Thailand is roiled by political intrigue, street protests and royal scandal. International affairs columnist Jonathan Manthorpe explains why an amnesty bill is unlikely to change this state of affairs:
No end is in sight to the torrid and bloody turmoil that has engulfed Thailand’s public life for almost a decade, as the country’s senate prepares to reject an amnesty law that would allow ousted prime minister Thaksin Shinawatra to return from exile.
Since it was elected in 2011 the Pheu Thai Party government, led by Thaksin’s sister Yingluck Shinawatra, has been looking for the right moment to produce the highly contentious amnesty law.
Yet even the recent broadening of its provisions to absolve everyone from all parties involved in alleged illegal acts during the years of turmoil, has failed to stem opposition.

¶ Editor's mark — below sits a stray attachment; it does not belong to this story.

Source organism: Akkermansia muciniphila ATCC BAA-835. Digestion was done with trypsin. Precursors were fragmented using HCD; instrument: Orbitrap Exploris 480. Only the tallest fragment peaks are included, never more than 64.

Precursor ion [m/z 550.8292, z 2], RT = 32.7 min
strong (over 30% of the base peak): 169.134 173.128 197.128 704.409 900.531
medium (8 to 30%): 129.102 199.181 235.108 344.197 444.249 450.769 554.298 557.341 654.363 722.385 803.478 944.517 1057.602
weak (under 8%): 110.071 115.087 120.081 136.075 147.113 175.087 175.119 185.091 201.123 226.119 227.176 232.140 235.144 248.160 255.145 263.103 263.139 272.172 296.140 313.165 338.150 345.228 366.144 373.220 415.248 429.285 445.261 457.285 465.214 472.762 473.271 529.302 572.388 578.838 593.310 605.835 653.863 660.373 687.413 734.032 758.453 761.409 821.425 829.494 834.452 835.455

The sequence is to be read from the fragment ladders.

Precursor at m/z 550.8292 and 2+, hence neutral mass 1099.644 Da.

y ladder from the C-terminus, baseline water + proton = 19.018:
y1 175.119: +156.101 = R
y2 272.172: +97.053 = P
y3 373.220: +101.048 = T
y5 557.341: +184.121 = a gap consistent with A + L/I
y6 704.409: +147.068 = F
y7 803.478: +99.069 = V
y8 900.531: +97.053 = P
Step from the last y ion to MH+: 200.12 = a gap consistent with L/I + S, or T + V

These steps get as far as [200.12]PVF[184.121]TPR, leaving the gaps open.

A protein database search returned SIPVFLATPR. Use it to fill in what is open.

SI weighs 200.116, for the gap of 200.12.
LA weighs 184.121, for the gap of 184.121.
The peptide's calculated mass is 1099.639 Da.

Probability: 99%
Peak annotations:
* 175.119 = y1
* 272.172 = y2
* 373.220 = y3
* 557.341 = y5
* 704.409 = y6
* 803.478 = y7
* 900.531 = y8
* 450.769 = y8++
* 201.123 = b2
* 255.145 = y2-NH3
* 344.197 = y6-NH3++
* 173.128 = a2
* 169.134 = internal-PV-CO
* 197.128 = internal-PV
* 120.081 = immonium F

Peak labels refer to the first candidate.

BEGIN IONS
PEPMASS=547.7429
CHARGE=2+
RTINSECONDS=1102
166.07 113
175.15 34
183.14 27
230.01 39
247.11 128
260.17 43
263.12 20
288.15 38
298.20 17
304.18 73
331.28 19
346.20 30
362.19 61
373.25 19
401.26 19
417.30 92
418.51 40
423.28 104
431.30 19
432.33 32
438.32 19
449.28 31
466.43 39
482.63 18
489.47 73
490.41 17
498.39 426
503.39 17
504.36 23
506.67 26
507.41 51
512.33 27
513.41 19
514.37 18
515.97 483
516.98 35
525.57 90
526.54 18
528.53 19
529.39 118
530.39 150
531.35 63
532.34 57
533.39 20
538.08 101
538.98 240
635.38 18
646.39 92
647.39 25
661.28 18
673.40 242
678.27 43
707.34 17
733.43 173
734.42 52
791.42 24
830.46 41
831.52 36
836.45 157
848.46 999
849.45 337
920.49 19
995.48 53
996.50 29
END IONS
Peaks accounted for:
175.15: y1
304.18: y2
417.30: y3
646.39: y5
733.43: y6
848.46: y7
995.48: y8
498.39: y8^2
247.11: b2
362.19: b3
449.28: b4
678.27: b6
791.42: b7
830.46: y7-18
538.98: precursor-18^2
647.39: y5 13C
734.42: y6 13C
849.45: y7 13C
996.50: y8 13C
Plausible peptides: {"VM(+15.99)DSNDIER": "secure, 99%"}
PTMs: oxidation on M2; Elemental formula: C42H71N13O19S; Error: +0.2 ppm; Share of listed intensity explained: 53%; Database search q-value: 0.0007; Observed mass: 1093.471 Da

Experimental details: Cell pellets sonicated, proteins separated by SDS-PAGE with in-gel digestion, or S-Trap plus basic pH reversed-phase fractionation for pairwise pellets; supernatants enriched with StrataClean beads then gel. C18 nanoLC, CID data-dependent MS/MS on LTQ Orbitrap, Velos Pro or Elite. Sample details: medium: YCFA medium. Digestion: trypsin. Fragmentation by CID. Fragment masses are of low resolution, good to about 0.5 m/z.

Last week’s passage of the amnesty bill through the lower house of parliament, where Prime Minister Yingluck has an overwhelming majority, led to days of mass street protests in the capital Bangkok and other cities around the country.
Fearing these protests will again explode into the street violence that has dogged the nation since a military coup in 2006, Senate Speaker Nikom Wairatpanij says he believes a majority of the 150 senators will decide it is in the national interest to reject the bill when it comes before them on November 11 … Read more.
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